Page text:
Despite the best efforts of the U.S. military, incidents of suicide and post-traumatic stress disorder (PTSD) within the ranks continue unabated. This article examines the impact of self-imposed technological isolation as a potential contributor to this problem.
Keywords: suicide; military; post-traumatic stress disorder; combat; isolation; social media
As recent high-profile news stories reflect, the U.S. military continues struggling to identify the underlying causes of the increasing incidents of post-traumatic stress disorder (PTSD) and suicide (Swofford, 2012; Wood, 2012). Despite dedicating huge amounts of research and expense, the military seems no closer to identifying the root cause of this growing phenomenon. Much of the military's time and effort has been centered on treating the problem ex post facto, but my own interest is largely focused on prevention (Barrett, 2011). Lately, I have begun to wonder if we are not victims of our own technological success. We have the global, technical, and logistical capability to bring many of the comforts of home to the battlefield. But our endeavors to make the combat zone more tolerable through technology and instant communication may have unforeseen effects, feeding rather than abating the problem of combat stress.
During my squadron's tour in Iraq and Kuwait in 2008, I was always surprised to see how many of my soldiers isolated themselves from their comrades through the use of technology. Even the mere pursuit of their "technology fix" often caused an immediate and recognizable impact on missions. Indeed, one of the typical discipline problems my unit experienced was when soldiers returned from a convoy security mission and became negligent in their duties. Upon arriving safely at a forward operating base (FOB), the "need" for combat/road safety gave way to the "wants" for food, rest, or entertainment. All too frequently, in the midst of their postmission relief, someone would lose a sensitive item or negligently discharge a weapon. This phenomenon is akin to "the horse smelling the barn,"-rushing and losing sight of what is important to look after themselves. This analogy was especially apropos for our cavalry unit. I frequently reminded my troopers that they-like their horse cavalry predecessors-had to tend to their horses (vehicles and equipment), and their soldiers, before themselves. But all too often, the junior members were focused on eating, sleeping, and the siren call of technological lures at the Morale, Welfare, and Recreation (MWR) tent.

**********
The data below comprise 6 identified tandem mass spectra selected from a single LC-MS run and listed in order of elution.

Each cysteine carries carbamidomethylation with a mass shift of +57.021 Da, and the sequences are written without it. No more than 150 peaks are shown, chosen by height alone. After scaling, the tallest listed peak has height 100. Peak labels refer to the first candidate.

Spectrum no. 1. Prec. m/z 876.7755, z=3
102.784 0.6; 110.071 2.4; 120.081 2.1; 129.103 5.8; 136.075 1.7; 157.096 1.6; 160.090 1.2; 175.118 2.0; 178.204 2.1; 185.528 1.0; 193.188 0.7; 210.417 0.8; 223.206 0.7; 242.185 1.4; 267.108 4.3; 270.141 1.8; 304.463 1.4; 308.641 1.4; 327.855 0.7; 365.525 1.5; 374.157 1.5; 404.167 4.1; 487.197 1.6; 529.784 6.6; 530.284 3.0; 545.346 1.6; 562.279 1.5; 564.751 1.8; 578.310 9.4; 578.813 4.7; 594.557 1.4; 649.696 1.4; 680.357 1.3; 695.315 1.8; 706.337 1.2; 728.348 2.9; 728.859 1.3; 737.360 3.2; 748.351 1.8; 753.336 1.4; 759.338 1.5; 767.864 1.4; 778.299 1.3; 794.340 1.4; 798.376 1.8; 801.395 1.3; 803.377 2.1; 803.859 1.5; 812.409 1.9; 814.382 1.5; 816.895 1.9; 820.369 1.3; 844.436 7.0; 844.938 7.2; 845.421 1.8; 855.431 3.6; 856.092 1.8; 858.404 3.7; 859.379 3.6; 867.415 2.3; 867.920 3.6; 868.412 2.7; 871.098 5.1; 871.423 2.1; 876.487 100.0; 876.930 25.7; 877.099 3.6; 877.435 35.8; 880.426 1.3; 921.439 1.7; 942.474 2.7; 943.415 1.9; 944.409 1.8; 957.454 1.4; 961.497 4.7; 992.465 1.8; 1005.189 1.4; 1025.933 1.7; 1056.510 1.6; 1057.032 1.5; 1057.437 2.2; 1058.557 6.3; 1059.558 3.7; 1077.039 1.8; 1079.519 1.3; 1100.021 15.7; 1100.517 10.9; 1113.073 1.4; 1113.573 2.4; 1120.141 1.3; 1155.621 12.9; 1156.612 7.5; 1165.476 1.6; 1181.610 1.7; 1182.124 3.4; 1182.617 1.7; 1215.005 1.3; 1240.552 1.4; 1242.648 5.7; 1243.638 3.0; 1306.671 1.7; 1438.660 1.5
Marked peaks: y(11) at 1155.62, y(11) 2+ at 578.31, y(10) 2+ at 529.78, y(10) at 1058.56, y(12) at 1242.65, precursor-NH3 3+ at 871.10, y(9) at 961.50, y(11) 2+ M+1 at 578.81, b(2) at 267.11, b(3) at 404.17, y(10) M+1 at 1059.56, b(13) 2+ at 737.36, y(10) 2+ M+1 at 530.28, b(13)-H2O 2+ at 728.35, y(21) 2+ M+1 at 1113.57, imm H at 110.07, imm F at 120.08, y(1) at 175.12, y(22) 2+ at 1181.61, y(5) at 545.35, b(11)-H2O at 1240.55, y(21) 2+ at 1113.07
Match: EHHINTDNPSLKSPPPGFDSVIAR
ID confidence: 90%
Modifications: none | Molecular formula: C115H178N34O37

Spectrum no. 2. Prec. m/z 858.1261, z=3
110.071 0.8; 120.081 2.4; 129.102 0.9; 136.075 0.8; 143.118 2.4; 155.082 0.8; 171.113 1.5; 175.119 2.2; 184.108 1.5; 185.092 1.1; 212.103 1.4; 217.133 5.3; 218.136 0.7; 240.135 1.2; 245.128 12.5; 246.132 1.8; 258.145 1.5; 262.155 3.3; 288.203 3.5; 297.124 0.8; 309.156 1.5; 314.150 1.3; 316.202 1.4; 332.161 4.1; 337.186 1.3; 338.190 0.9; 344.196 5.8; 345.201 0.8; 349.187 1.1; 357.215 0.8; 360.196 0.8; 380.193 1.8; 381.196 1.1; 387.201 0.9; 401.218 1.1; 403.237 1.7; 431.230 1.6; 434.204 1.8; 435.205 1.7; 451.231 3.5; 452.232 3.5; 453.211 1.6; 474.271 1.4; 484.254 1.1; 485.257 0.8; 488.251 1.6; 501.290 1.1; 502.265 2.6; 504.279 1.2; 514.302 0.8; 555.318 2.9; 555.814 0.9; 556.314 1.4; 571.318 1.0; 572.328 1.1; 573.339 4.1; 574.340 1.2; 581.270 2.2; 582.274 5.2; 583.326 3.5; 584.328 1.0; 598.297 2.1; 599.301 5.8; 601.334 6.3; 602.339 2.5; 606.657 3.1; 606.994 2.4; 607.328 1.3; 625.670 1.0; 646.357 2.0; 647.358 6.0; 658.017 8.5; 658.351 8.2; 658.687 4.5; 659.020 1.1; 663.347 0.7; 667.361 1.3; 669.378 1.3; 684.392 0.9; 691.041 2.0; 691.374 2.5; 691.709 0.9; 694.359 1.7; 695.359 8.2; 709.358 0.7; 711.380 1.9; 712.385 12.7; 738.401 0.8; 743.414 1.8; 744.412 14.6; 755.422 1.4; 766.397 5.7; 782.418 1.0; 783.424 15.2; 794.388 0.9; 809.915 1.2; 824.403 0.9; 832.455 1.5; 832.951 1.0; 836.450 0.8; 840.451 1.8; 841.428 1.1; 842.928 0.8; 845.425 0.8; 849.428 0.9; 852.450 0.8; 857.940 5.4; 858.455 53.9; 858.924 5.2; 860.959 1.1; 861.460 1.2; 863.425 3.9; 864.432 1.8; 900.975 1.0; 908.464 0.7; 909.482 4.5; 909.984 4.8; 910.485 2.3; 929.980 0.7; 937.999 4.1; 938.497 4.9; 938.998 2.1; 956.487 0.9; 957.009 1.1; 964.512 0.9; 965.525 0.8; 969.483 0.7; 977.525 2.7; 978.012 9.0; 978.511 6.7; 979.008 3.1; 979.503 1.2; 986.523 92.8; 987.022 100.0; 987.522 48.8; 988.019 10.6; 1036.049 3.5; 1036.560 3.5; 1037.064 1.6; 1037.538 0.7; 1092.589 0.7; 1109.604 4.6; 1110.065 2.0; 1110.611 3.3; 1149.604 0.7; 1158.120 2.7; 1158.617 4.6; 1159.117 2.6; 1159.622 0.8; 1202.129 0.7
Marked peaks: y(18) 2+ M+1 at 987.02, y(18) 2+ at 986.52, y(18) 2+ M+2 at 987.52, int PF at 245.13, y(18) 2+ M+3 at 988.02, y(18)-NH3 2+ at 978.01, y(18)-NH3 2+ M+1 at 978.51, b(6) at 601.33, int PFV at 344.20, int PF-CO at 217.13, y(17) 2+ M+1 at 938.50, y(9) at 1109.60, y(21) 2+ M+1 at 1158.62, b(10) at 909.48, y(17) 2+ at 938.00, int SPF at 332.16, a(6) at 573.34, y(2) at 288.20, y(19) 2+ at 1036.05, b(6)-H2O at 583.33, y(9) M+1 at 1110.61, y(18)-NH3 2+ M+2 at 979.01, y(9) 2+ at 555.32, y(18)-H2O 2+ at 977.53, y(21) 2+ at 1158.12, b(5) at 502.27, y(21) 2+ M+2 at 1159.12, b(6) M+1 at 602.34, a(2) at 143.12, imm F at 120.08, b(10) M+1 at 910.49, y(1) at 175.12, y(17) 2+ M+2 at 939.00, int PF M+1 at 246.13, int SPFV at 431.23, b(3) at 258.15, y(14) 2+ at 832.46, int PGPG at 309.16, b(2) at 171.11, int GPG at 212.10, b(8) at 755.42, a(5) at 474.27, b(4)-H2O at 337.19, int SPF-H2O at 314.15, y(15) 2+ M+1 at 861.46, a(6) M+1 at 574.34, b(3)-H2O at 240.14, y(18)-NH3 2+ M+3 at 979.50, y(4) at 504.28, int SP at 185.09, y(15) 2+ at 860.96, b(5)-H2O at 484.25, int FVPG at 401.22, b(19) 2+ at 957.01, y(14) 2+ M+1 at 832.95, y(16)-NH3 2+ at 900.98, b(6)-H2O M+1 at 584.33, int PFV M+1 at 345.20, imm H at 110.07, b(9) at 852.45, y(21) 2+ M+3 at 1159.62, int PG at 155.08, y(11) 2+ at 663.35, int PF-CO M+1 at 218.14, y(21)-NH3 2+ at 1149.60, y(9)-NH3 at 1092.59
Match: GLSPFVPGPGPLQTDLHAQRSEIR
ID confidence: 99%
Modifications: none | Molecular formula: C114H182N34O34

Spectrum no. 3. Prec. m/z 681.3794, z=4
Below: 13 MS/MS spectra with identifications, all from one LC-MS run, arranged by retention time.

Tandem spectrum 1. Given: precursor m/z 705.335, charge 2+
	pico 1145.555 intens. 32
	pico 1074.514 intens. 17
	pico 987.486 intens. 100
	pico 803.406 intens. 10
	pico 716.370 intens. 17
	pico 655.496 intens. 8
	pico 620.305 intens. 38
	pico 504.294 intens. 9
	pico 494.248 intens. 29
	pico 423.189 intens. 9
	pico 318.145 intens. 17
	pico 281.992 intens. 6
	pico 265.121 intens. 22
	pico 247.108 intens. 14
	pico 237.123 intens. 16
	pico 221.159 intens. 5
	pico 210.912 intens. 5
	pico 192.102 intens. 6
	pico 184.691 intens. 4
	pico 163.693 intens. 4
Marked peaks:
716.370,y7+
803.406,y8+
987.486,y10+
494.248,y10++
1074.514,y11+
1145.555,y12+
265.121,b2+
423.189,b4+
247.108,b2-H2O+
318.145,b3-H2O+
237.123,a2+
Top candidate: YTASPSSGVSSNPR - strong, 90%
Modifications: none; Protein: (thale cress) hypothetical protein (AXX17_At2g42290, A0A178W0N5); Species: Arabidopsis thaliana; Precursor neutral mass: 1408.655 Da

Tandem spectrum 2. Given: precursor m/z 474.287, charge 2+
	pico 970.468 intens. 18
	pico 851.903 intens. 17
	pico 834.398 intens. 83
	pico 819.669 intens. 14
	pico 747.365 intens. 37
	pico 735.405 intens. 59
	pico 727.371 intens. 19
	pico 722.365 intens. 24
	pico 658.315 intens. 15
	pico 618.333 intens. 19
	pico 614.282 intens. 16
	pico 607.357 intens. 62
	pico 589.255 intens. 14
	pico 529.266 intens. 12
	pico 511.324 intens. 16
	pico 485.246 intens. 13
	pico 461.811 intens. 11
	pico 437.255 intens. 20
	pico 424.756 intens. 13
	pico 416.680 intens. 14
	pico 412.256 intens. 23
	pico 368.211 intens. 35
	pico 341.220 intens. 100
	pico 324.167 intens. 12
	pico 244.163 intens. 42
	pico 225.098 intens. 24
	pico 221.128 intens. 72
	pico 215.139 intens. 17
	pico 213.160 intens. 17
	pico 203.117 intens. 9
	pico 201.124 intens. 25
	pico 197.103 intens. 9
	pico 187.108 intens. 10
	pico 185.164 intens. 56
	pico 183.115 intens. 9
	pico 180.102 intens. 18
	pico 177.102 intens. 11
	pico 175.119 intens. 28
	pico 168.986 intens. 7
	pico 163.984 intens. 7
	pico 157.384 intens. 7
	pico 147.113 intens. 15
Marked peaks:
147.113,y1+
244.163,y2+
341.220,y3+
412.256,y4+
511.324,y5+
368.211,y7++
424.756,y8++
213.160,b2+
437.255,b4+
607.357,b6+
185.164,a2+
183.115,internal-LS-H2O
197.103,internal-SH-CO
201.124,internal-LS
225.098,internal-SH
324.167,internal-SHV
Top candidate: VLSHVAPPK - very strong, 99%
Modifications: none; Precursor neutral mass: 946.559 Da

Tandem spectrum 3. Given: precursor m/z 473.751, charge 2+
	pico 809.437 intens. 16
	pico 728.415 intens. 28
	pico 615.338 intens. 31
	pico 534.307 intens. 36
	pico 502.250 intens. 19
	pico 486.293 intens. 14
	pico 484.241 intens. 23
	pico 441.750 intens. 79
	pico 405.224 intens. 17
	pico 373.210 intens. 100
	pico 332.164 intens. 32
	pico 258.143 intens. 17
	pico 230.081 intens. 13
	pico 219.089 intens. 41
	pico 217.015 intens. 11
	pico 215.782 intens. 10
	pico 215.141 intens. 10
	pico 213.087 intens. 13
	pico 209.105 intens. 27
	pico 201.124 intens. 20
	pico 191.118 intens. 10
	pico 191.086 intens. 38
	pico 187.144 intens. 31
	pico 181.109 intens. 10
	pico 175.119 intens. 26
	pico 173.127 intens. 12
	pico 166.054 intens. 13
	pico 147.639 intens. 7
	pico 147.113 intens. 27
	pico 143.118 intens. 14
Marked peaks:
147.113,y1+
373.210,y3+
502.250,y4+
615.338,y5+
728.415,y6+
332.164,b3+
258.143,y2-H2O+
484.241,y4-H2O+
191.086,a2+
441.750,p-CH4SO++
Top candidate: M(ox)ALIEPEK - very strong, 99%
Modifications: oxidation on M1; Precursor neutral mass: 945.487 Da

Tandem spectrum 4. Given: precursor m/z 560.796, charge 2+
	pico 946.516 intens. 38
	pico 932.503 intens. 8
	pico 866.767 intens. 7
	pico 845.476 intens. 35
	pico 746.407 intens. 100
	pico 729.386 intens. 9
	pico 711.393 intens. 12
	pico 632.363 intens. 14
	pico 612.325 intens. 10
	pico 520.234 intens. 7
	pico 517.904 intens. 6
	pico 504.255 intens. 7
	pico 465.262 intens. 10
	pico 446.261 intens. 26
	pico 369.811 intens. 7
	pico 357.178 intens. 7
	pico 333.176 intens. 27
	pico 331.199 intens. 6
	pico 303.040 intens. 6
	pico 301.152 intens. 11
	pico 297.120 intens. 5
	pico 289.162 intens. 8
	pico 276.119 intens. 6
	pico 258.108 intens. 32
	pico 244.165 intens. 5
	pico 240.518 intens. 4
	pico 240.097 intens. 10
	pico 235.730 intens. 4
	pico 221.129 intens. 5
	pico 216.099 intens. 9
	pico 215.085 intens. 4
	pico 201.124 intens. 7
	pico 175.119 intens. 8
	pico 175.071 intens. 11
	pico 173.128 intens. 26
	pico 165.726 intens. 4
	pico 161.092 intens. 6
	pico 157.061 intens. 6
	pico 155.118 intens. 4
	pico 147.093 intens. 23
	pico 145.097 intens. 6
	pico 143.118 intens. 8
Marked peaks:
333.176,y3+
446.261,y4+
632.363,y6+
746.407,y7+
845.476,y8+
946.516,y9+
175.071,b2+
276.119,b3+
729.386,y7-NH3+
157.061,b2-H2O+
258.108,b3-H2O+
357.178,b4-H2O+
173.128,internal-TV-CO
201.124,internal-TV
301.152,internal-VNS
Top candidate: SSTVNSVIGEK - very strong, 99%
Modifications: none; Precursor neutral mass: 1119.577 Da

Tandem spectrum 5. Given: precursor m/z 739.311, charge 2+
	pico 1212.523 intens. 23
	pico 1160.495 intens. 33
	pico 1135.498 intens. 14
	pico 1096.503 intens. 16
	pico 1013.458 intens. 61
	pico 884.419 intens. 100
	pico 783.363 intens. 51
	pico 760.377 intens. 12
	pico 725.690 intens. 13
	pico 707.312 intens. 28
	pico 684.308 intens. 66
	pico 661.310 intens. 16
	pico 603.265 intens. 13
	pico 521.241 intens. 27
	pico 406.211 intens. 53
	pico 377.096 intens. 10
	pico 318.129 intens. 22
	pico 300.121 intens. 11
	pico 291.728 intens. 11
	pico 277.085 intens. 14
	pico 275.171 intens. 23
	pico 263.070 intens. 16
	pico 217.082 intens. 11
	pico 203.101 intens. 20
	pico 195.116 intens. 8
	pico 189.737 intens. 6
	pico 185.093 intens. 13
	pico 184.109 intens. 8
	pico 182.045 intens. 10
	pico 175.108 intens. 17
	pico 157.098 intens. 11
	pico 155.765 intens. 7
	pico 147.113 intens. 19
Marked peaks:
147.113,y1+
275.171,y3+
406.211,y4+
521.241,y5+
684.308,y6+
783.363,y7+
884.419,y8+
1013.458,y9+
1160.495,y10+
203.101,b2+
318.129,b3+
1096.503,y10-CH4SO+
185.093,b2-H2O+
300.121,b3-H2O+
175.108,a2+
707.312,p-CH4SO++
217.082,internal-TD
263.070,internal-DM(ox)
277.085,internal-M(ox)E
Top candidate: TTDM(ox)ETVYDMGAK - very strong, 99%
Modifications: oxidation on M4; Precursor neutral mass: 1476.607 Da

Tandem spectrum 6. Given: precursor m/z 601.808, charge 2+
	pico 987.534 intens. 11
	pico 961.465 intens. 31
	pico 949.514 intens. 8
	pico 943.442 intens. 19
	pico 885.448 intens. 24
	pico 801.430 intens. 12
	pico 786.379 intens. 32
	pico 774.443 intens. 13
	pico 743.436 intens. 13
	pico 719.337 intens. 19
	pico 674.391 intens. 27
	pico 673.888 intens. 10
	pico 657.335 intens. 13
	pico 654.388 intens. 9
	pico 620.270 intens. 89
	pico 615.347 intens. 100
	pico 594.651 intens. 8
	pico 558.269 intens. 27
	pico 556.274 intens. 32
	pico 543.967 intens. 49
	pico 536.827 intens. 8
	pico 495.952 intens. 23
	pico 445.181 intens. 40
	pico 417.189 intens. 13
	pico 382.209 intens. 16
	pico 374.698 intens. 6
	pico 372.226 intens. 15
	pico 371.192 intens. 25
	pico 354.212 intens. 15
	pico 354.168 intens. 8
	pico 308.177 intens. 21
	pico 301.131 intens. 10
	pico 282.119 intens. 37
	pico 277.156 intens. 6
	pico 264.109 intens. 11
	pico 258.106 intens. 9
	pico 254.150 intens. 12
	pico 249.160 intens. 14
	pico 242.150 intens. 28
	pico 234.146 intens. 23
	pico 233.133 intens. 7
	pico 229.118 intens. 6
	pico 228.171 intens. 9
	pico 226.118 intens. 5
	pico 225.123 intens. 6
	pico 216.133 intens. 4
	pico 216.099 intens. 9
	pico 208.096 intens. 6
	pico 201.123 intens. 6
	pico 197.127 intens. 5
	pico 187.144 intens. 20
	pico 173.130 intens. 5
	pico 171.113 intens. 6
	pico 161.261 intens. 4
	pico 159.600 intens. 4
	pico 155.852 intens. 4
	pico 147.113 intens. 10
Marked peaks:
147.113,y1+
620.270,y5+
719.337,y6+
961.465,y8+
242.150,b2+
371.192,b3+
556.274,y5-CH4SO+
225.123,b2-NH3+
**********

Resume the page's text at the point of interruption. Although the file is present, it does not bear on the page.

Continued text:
I am no Luddite, but I am still shocked to see the prevalence of broadband Internet, webcams, video game consoles, and satellite TV in the warzone MWR tents and soldiers' quarters. I remember deployments (Bosnia for instance) when snail mail was a 3-week turnaround and a phone call home was a very rare occurrence. I do not begrudge soldiers their fun. I also admit that I am awful at Call of Duty (and games like it)-the irony of engaging in virtual combat in the midst of a real combat zone is still lost on me-which my soldiers enjoyed reminding me of, during the few occasions I embarrassed myself playing against them. But I wonder what we are losing as the soldiers tune out of the war zone, tune in to life back home (via phone calls, e-mails, instant messaging, or webcam systems such as Skype), or bury themselves in iTunes and video games (Wong & Gerras, 2006, p. 26)?
In their monograph CU @ the FOB, Army War College faculty members, Drs. Leonard Wong and Stephen Gerras (2006) detailed how prevalent technology is for soldiers on the FOBs. They also describe how soldiers communicated to their homes with loved ones . . . without necessarily communicating well. Journalist Stephen Marche (2012) validates this idea, noting that the pursuit of technological connection through social media in lieu of real conversation is affecting society as a whole. Marche calls these interactions "[a] web of …